Guiding Principles

The Institute of Race and Ethnicity ascribes to the following core values to instruct and guide its work:

▪ We maintain that there is no scientific evidence proving one particular race of people is either inferior or superior to another.

▪ We recognize that race at its core is a social construct and therefore should never be used alone to define a person’s or group’s total being or potential.

▪ Racism stems from ignorance and fear and has existed since the earliest of civilizations.

▪ Racism narrowly defined is when members of a dominant group deem themselves superior to other races and who have the means by which to exercise oppressive power.

▪ America’s constitutional and governance ideals were built upon a pluralistic democracy, guaranteeing its citizens the rights to equal opportunity and protection under the law.

▪ The enslavement of Africans in America has had long-lasting negative effects on blacks’ social, economic, and political power as an ethnic group.

▪ The Institute rejects the notion that America has entered into a post-racial era with the election of an African American president, and to the contrary, continues to see racial oppression as the greatest threat to the nation’s health and well-being.

▪ The Institute was created to lead change in Arkansas by being a catalyst for racial justice by facilitating dialogue and forging community partnerships.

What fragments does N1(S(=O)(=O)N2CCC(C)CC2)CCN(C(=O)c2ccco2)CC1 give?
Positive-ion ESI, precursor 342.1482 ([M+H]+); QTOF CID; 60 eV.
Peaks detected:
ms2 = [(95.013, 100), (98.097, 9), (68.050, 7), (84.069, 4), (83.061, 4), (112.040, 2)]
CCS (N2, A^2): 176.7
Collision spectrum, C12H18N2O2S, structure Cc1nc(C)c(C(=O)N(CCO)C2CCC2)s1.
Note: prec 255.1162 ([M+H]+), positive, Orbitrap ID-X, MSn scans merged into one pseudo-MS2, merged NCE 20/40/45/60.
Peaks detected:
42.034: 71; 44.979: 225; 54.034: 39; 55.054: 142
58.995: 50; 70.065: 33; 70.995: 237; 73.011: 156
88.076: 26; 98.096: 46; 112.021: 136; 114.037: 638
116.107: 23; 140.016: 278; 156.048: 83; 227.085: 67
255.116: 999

▪ Given the country’s legacy of racial discrimination and the resulting tensions that still linger between blacks and whites especially in the South, the Institute gives heightened attention to race relations between these two groups, but it is also committed to the growing Latino population and other communities of color in Arkansas.

▪ The Institute believes that the courageous efforts of Daisy Bates, attorney Christopher Mercer, and the Little Rock Nine to end school segregation in Arkansas was a defining moment for the Civil Rights Movement in the state and the nation.

▪ The University of Arkansas Little Rock is committed to modeling behaviors and practices that honor racial diversity and promote racial equity.

▪ UALR must prepare students to be able to compete, communicate and think critically about topics related to ethnicity and race in an increasingly global and interconnected world.

▪ The Institute believes that evidence-based research can be a resource for problem solving related to issues of race and racism.

▪ The Institute accepts that it cannot tackle racism in Arkansas alone, nor do we have all the answers; thus, we commit to continued learning about ourselves and our work.

▪ The Institute’s work is integral to UALR accomplishing its goal to be One of the Top Metropolitan Community-Engaged, Research Universities among the Southern Regional Education Board (SREB) by 2020.

Theory of Change>>>